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....Estranged Couples are All Estranged in Their Own Ways

August 23rd, 2011 at 06:33 am

.... to paraphrase Tolstoy.

My wife and I have been separated but living in the same place for a long time. We did it for the kids, as so many people say, but as our kids become adults (they are 17, 19 and 23, with the 17-year old in many ways being the most mature) I wonder if what we did was the best for them.

When we were in our 30s and 40s we had a lot of friends with kids our age who divorced, starting a many year process of kids shuffling from place to place. But I see those kids and ex-couples now and they have for the most part entered into a new normal with a good level of contenment that my wife and I can't get to as long as we are together.

We have been homeowners, i.e., mortgage payers, for almost 20 years. Most of that time, we have kept separate checking and savings accounts. For the first 10 years or so I paid the mortgage out of my income and we bascially split the property taxes. For the last five to seven years, we flipped and my wife has paid the mortage and half to more of the property taxes.

During this last period, I paid for most of the kids' expenses -- school costs (for a time private school but in the last five years only public high school costs), braces, summer activities, music lessons, etc.

I posted a summary of my budget a couple of posts ago because at some point -- next month, next year, in five years -- my wife will move on. Or, if the kids are all out of the house then -- I will move on. so I needed a realistic view of what I could afford---which isn't much.

In the short term, my wife is around, contributing to the groceries and the property taxes. but that will and should change and I need to be prepared.

A Crisis Comes At the Most Inconvenient Time

August 23rd, 2011 at 05:59 am

The event that sparked me to look for this blog and start bogging again involves dentistry. I have coverage for me and my family through work. Over the years it has covered regular check ups for everyone, braces for two of three kids, wisdom teeth surgery for a couple of us, and a couple of root canals.

Now my wife and I are in the middle of (her) and facing (me) extensive dental work. The annual benefit is "only" $1500 -- I put that in quotes because I recognize that some people have no coverage.

Yesterday, she realized that she had maxed out on this year's coverage, and owed about $1,000, and still had more work to do.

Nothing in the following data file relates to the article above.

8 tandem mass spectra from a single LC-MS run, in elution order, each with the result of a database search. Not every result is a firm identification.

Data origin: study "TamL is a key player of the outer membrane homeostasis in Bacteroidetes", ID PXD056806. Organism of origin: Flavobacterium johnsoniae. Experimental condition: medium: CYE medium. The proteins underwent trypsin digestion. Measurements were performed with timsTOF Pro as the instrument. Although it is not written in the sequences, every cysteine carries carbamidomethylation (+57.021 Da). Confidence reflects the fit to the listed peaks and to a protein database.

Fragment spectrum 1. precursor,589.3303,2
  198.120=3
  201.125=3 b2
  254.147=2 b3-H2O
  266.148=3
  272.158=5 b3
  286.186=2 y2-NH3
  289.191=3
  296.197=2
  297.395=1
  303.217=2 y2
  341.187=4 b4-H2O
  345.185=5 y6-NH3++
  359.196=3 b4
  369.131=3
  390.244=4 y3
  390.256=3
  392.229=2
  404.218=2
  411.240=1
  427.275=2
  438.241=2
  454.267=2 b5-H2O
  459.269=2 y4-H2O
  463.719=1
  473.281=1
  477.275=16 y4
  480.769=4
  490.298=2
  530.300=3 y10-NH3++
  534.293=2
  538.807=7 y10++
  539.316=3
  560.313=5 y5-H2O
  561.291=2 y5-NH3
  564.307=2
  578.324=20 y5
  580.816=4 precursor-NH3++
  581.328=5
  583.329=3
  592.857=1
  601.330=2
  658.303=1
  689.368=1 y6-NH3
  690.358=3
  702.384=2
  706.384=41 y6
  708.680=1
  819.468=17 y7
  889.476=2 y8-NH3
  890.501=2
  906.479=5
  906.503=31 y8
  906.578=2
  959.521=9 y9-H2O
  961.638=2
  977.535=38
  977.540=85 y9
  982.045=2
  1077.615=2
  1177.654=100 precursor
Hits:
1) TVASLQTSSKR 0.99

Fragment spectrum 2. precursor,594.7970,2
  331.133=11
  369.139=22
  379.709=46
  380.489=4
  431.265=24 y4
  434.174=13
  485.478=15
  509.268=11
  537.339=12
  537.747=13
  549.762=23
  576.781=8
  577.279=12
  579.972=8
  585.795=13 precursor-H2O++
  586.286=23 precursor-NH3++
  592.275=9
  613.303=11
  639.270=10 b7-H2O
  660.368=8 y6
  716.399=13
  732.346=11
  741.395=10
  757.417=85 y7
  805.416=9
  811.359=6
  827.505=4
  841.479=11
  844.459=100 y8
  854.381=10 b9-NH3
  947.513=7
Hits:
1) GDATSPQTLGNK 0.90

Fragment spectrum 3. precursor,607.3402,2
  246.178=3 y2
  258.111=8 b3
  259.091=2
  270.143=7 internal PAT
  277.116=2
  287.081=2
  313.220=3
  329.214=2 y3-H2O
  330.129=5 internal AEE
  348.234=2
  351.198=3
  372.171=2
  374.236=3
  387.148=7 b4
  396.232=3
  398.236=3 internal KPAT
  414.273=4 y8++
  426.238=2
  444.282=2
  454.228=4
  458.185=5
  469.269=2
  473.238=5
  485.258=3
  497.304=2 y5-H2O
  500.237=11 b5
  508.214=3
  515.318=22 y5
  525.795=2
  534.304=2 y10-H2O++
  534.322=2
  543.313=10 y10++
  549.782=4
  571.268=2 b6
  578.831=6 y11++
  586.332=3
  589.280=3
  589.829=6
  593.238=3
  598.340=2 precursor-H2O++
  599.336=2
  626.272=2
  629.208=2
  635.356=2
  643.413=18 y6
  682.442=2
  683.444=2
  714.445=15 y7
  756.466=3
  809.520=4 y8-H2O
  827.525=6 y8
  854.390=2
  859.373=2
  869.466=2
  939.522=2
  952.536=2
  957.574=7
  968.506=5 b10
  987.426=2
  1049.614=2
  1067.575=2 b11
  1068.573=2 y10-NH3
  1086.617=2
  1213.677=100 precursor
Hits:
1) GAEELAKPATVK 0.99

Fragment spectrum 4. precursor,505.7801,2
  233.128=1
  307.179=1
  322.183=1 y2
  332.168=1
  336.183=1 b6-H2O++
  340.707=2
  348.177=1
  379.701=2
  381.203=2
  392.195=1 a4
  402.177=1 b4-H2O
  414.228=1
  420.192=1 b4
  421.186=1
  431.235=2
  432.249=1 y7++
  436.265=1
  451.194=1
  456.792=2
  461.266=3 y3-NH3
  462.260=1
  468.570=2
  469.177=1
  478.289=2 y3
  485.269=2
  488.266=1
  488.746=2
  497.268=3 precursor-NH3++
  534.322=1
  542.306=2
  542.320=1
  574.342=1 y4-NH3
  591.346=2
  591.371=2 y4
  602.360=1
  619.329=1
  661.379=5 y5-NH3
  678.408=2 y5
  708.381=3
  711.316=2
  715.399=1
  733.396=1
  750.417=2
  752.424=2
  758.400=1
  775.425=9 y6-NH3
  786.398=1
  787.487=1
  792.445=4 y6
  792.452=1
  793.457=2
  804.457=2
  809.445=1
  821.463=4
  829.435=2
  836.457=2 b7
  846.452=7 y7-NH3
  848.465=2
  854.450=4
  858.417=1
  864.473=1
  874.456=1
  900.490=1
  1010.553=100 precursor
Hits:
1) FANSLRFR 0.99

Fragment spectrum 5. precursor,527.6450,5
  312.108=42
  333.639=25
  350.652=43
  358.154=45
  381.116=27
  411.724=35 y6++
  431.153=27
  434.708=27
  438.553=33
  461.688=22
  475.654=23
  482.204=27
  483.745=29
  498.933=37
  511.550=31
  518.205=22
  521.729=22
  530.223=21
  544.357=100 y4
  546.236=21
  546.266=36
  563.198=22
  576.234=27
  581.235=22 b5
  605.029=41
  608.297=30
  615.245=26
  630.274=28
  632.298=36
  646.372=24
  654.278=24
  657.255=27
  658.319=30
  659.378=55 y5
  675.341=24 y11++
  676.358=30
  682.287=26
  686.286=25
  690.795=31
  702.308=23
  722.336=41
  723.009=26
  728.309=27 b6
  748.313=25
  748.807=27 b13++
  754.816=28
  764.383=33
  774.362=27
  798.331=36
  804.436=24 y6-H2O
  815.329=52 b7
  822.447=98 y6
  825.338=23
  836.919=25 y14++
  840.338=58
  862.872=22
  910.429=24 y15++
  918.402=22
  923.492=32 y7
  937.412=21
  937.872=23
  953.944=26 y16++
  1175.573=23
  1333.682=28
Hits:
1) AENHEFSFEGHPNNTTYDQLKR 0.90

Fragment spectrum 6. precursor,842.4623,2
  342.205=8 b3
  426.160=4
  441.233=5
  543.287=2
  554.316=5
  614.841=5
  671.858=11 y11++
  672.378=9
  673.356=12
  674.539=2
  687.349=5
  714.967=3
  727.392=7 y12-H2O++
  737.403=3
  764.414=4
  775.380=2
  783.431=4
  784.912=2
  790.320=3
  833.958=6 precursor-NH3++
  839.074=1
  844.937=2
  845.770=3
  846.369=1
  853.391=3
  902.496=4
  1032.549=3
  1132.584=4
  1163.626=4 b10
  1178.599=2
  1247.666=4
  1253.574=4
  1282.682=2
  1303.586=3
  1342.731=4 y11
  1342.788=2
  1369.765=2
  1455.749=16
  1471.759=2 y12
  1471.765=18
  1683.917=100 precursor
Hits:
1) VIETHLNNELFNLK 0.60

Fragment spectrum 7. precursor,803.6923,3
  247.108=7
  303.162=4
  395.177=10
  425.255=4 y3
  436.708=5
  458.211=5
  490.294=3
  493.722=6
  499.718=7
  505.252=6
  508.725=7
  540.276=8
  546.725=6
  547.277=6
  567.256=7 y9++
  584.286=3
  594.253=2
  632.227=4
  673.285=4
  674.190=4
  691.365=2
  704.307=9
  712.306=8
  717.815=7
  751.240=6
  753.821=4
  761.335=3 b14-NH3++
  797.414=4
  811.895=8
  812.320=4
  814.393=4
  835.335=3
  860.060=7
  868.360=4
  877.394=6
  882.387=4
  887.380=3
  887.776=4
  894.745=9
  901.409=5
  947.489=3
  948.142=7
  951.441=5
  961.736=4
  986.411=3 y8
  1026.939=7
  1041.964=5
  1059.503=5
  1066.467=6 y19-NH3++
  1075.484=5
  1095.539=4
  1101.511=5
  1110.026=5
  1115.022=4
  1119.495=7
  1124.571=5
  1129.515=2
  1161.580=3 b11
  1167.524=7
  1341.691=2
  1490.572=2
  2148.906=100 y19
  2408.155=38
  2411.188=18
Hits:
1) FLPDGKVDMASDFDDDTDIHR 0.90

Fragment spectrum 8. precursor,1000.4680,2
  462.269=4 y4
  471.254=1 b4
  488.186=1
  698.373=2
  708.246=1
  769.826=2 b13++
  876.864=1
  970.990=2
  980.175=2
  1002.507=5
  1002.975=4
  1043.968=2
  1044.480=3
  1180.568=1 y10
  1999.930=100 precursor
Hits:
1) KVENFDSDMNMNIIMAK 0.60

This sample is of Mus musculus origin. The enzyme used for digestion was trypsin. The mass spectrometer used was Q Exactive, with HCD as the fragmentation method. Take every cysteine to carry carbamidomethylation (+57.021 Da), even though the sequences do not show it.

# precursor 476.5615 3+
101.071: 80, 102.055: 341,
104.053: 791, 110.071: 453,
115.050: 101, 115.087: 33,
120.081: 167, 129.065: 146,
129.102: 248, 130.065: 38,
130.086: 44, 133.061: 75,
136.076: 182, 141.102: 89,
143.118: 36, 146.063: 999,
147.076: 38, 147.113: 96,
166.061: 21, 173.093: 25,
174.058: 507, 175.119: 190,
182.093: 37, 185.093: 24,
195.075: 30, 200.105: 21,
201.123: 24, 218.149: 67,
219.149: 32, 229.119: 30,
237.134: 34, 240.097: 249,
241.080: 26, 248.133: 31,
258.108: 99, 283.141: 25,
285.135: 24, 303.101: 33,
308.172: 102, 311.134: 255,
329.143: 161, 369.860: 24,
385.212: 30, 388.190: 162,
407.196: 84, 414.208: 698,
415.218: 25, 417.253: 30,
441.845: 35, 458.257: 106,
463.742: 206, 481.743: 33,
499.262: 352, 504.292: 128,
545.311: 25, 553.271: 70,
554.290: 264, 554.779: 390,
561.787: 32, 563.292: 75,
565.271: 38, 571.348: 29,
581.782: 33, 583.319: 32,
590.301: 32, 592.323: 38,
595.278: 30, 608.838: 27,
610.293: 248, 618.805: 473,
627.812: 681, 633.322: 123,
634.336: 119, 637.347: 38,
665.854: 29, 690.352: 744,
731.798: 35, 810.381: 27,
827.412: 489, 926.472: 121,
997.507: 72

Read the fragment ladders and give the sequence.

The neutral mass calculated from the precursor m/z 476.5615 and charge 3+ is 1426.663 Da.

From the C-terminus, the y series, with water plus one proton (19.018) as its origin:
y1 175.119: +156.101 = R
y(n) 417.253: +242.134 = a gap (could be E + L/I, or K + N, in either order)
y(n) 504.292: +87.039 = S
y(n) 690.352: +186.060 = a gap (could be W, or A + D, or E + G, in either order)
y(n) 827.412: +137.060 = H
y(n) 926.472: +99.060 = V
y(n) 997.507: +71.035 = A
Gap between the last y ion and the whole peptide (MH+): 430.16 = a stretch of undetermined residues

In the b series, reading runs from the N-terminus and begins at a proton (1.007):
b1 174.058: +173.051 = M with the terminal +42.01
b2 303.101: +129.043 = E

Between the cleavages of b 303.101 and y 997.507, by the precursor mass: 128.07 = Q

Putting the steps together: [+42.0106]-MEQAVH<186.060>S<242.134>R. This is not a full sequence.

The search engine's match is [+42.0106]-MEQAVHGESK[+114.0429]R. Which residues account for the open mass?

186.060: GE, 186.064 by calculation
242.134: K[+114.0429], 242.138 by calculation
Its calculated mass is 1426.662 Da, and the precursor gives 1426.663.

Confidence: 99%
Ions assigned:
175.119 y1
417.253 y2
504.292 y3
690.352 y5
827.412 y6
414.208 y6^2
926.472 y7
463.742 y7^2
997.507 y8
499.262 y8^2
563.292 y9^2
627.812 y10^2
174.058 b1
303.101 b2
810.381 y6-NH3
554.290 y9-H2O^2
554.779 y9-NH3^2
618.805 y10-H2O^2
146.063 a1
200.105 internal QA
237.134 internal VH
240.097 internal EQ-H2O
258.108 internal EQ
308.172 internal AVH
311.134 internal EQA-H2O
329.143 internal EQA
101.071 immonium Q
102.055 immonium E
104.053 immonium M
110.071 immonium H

I'm scheduled to go in for a root canal tomorrow and will need some sort of bridge or something when I'm all done -- again, something that will cost more than the annual benefit.

Needless to say, and based on my previous post, none of this is in the budget. I'm still on the fence about cancelling tomorrow's appointment because I'm facing about a $300 to $400 co-pay that I will have to come up with tomorrow.

Five Years Later

August 23rd, 2011 at 05:32 am

You would think that a person could improve himself financialy over five years, but no. I had forgotten that I had started this blog so long ago and it was a little pathetic to see that nothing has changed in five years.

Well, age has happened . . . five years ago I don;t think i posted much about what it felt to be in my late 40s and I could now post a lot about what it feels like to be in my early 50s.

Desperation brought me back here, and the surprise that I had tried a few times to post about my money situation in the hope of . . . well, I'm not sure what I was hoping for.

Perhaps I can make a difference this time around.

The situation at this point -- my wife and I are still estranged, but still living together. She has her own business -- I work at the same place (thankfully, doing new things every year) that I have worked at for 25 years.

My wife still follows the the Laws of Attraction, though I really can't say it has helped her at all -- any success she has had in her business has come about through her hard work, not through a mystical alignment of forces.

Recently, she has been trying to buy a piece of property, as both a place of business and as a placeto move to. It is, of course, a buyer's market, but she does not have anywhere near enough money to afford a piece of property. Since this is a place of business, she is trying to get investors involved.

In an attempt to make a movement toward owning our current home, we recently re-financed. She had been the only person on the note, because when we re-financed last about 7 years ago, my credit score made it difficult for us to qualify.

This time around, I assumed the mortgage, so she would not have it on her credit history (other than her years of perfect payments). I start payments in a week.

Taking over the mortgage is within my means -- the killer around here is the property taxes. The combined monthly mortgage and property taxes is about $2500 -- the property taxes themselves are $900.

I recently put together a budget based on current income and current fixed expenses. Starting with my gross pay -- taxes, 401(k) contributions and loan paybacks, and insurance premiums amount to 39 percent of my gross biweekly paycheck.

Of the remaining monthly net, mortgage and property taxes account for 52 percent.

Then I added up the other fixed costs, you know, the things that will generate a phone call or a repossession or a cutting off of service if they aren't paid --

When I subtracted all of that, I was left with $568 on a monthly basis for food, gas money, etc.

I haven't mentioned the kids. Two college age, the last entering college next year. I will save that situation for another post.
We have saved nothing for college. WE paid for one year of the eldest

Hardly Spending Days

November 28th, 2006 at 04:19 am